Financial advisers continue to put off planning their own retirement even though an overwhelming majority of them are at least 50, a new survey shows.
About 68% of advisers have no formal succession plan for their business, according to an SEI survey of 100 advisers released today. Of those who have a plan, about 39% said they still aren't sure exactly to whom they'll transition their business when they go.
About 47% of advisers who have a succession plan said they expect to transition their businesses to an “identified internal buyer,” and 14% plan to sell to an “outside buyer,” the survey said.
Advisers who haven't actively positioned their firms to be attractive to outside buyers or internal successors are going to be disappointed when they want to retire or move on to do something else, said John Anderson, head of practice management at SEI Advisor Network.
“Advisers are going to have a big surprise coming,” he said. “Unless they have a dedicated effort to making sure they have the right clients and the right infrastructure, they are not going to have anything to sell.”
Firms should prepare their businesses to have future worth by harmonizing their processes and procedures, and examining their client base, Mr. Anderson said.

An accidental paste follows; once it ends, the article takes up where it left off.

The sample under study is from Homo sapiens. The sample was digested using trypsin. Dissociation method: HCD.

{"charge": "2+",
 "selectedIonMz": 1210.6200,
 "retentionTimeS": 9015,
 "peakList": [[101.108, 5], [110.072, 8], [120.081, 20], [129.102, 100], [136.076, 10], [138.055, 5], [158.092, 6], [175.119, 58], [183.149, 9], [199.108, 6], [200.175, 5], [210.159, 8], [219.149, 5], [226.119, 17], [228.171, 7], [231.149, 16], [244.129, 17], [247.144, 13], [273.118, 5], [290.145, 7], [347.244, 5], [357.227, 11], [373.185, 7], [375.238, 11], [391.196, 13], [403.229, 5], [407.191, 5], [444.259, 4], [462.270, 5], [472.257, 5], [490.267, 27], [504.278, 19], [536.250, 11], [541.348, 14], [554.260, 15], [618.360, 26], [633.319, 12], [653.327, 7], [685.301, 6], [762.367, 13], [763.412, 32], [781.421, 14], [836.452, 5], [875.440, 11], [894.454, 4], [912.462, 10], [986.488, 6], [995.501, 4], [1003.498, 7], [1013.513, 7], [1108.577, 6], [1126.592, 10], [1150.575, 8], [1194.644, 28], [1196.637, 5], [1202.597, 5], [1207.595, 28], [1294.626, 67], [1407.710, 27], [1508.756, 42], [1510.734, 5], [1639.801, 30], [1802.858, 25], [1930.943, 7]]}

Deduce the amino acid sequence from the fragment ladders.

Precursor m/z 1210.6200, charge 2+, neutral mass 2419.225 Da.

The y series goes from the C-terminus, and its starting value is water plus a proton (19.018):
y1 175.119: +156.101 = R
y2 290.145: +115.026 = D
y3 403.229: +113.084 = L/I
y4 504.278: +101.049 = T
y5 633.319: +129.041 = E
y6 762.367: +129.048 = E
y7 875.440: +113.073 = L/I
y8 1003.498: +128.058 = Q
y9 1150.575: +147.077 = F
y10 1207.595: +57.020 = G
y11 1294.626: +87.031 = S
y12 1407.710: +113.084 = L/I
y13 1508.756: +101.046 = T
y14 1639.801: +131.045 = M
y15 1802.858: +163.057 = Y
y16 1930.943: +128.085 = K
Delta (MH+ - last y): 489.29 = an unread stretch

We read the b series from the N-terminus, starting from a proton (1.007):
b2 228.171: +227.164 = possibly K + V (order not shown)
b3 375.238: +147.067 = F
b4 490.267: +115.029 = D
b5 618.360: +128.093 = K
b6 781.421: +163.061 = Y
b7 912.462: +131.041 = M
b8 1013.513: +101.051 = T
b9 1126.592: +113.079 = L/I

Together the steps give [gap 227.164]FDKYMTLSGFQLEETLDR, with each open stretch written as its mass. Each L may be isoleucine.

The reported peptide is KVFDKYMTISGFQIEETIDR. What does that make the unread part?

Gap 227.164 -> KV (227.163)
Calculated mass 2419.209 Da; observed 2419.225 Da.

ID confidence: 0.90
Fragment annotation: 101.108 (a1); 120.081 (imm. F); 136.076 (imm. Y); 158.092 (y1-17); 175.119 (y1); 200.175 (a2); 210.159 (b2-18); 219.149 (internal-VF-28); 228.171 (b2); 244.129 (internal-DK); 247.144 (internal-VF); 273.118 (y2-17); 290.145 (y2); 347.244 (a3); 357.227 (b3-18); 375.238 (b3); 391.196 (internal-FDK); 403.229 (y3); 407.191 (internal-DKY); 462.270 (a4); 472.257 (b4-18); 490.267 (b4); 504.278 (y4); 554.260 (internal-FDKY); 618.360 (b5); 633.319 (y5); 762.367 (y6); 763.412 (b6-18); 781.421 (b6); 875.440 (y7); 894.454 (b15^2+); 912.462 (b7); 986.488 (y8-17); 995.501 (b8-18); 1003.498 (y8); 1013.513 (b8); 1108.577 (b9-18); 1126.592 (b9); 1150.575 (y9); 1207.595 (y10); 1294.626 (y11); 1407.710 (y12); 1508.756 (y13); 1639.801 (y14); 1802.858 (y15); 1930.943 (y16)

About 54% of advisers said they have no plan in place to attract younger clients, even though most of them have an aging client base, according to the survey.
Advisory firms also need to consider whether they have “the next generation of leaders” among their ranks who can bring in younger clients, Mr. Anderson said. Hiring talented young advisers is no easy task, however, as only about 3% of advisers are under 30, he said.
To attract the next generation of advisers, Mr. Anderson recommends that firms embrace technology, offer training programs and have a team environment ready to teach young advisers.
Tom Licciardello, an adviser with Compass Capital Corp., said it's difficult to make time to think long-term about the future. He worked with SEI to develop an internal succession plan.
“I took a step back to look at the big picture and to make sure that the firm would survive without me,” Mr. Licciardello said. “I'm now putting a plan in place that will transition the firm to my daughter when I'm finally ready to retire.”